In many ways, this training needs to go back to basics, with CIOs helping their employees work out how to spot anything suspicious, as Jake Madders, Director of Hyve Managed Hosting, explained: “Many IT teams will be focusing on the latest technologies to help improve security and reduce the risk of a cyberattack. But what some may sometimes forget is that there is a lot of benefit to be gained from going back to basics. Even with all the sophisticated and innovative tech available, businesses remain constantly vulnerable to cyberthreats, which is why people are just as important in helping to strengthen the security posture of your business. They can mean the difference between malware accessing the system, or not.

“This is why businesses should have training and education programmes in place for employees to help empower them to spot anything suspicious from an internal point of view. In addition, making sure that your customers are fully aware of potential security breaches is also vital. Something as simple as a letter or email providing fake bank details, or using your company’s logo, could be enough to trick your customers into falling for a scam.

Invest in the core technologies

There are also a range of core technologies and best practices that can help. Gary Watson, Founder and CTO, Nexsan, advocates for investment in archive storage for storing data in the current threat landscape: “Today’s connected world is full of security threats and vulnerabilities. Unfortunately it’s a natural tendency to overlook just how dangerous hackers, ransomware, phishing and viruses can be. When you buy a bike you should purchase a helmet for safety and security just as IT pros should be purchasing the right protection for their technology. Equally important is to have a second line of defence in place when the inevitable does happen. Organisations should consider investing in archive storage – it’s a stable, reliable solution for storing data on a central, secure repository, both at home and at work. My advice for IT pros navigating through the modern technology world would be to buy your protection, put on your helmet and enjoy the ride.”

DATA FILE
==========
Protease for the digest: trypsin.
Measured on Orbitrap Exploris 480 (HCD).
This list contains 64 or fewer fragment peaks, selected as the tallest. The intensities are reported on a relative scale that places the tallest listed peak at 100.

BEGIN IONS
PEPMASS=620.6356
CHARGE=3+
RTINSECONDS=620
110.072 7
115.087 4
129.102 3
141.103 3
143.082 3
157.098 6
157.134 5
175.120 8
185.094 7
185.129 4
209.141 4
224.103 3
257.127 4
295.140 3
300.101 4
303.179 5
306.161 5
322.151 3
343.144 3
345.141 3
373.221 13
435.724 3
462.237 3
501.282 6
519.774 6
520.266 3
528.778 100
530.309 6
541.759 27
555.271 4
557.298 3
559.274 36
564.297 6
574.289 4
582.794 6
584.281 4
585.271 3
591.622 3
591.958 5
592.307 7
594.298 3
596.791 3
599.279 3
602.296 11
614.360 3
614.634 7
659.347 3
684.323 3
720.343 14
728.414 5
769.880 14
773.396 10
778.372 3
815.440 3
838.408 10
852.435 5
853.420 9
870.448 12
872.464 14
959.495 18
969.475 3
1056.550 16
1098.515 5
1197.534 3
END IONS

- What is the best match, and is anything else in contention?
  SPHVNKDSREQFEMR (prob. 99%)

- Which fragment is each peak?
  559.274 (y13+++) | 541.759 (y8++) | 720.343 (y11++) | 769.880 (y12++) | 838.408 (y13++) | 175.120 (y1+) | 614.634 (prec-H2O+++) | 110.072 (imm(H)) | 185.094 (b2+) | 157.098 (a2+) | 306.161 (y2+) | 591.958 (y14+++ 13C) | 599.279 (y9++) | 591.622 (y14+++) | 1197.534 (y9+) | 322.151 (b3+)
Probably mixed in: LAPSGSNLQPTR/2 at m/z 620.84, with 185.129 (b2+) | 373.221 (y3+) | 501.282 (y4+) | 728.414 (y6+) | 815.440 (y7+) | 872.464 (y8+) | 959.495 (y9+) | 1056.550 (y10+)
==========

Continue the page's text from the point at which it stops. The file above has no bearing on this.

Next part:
Investment in the right infrastructure management is also a theme that Luke Brown, VP EMEA, WinMagic, raised as a key part of minimising risk and meeting legislative requirements, both key parts of modern cybersecurity: “IT security teams are doing their best to protect themselves from cybercriminals, constantly playing a cat and mouse catch up game. A key part of their armoury is encryption. Almost as old as the Internet itself, it’s a fundamental point of defence in preventing against data leaks. It’s a time-tested tool that can severely hinder attackers in their goal to steal confidential user and customer data, trade secrets and more.